Finality clause in new Act not a good move

It is certainly a good move to list the new offences that come under the ambit of Criminal Law (Temporary Provisions) Act, but some changes mooted in the latest Bill are disconcerting (Detention without trial: Offences to be listed; Jan 10).

The proposal to amend the Act to make the Home Minister's decision final in two aspects - whether a person is linked to criminal activities and whether detention is necessary for reasons of public safety, peace and good order - is not a wise move by the Government.

As mentioned by some lawyers, it would be difficult to challenge the detention in court once suspected criminals have been detained without trial (Some lawyers worried about how Act will be used; Jan 10).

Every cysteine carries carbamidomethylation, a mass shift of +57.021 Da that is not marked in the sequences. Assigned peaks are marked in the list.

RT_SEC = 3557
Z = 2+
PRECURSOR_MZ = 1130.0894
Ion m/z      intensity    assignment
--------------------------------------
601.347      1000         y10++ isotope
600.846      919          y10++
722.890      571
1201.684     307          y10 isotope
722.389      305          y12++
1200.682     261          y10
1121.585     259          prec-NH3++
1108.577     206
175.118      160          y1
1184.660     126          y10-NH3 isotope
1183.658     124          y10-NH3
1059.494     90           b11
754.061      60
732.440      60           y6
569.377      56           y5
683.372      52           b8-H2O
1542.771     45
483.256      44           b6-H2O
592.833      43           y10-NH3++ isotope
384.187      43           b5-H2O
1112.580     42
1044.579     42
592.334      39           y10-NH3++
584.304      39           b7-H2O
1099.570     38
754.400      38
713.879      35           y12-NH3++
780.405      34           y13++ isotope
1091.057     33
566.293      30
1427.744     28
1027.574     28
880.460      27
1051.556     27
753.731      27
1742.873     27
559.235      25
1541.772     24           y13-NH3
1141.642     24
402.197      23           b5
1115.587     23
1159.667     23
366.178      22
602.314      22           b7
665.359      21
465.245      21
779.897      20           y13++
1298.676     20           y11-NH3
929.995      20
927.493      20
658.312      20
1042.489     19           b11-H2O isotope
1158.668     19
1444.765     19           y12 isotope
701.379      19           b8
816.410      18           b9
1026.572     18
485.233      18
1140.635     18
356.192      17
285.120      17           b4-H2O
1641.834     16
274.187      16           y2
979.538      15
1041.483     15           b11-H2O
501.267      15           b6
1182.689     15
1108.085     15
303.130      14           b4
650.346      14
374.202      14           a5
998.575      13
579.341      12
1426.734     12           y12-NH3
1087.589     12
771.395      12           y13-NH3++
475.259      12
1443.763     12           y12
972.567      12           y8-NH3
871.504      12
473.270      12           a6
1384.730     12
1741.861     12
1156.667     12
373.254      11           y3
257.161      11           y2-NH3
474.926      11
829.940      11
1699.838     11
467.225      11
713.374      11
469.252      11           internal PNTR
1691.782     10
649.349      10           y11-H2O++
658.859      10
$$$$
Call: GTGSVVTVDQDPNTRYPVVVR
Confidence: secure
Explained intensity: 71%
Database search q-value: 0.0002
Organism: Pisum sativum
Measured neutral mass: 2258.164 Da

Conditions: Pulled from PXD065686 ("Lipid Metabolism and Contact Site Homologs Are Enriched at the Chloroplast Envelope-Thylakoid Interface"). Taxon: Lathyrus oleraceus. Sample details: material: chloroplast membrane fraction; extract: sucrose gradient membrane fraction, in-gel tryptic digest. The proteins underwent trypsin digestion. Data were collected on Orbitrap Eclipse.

The Government should not enact the finality clause and should leave it to the courts, as it is the right place for the detainee to challenge the Home Minister's decision.

The Government has also stated that as a safeguard, every detention and police supervision order is reviewed by an independent advisory committee.

What is puzzling is that after the committee gives its recommendation, the President may confirm, vary or cancel the order on the advice of the Cabinet.

Why must the Cabinet advise the President? We have an elected President who has been entrusted to make many important decisions.

One would expect the President to be able to make the decision without the influence of the Government.

Rajasegaran Ramasamy

A version of this article appeared in the print edition of The Straits Times on January 12, 2018, with the headline 'Finality clause in new Act not a good move'. Print Edition | Subscribe